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Using the Survey of Plant Capacity to Measure Capital Utilization

Authors
Disciplines
  • Economics

Abstract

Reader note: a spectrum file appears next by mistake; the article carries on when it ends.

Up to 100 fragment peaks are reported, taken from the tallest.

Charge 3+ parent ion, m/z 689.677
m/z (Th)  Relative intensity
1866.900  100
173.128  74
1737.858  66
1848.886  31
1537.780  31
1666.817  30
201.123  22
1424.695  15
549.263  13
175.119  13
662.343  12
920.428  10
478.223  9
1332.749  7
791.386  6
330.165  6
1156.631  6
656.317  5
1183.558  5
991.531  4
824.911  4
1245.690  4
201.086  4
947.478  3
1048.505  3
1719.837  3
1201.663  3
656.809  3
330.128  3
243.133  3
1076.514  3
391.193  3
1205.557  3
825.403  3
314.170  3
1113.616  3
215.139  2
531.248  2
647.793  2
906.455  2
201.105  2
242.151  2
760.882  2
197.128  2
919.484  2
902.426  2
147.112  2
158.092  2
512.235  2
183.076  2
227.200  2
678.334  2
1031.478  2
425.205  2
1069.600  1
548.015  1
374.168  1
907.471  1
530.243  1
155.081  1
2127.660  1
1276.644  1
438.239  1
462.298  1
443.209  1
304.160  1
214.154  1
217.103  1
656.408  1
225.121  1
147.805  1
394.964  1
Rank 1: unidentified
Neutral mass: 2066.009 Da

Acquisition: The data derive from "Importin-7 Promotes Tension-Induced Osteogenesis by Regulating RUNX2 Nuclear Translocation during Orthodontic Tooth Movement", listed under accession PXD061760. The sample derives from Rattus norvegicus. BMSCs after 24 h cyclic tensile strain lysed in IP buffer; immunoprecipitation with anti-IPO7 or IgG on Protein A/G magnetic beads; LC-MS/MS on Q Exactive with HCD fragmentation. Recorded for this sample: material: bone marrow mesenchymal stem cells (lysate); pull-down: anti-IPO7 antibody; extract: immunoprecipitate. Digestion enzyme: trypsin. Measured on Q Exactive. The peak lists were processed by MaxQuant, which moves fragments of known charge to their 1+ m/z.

Most capital in the United States is idle much of the time. By some measures, the average workweek of capital in U.S. manufacturing is as low as 55 hours per 168 hour week. The level and variability of capital utilization has important implications for understanding both the level of production and its cyclical fluctuations. This paper investigates a number of issues relating to aggregation of capital utilization measures from the Survey of Plant Capacity and makes recommendations on expanding and improving the published statistics deriving from the Survey of Plant Capacity. The paper documents a number of facts about properties of capital utilization. First, after growing for decades, capital utilization started to fall in mid 1990s. Second, capital utilization is a useful predictor of changes in capacity utilization and other factors of production. Third, adjustment of productivity measures for variable capital utilization improves statistical and economic properties of these measures. Fourth, the paper constructs weights to aggregate firm level capital utilization rates to industry and economy level, which is the major enhancement to available data.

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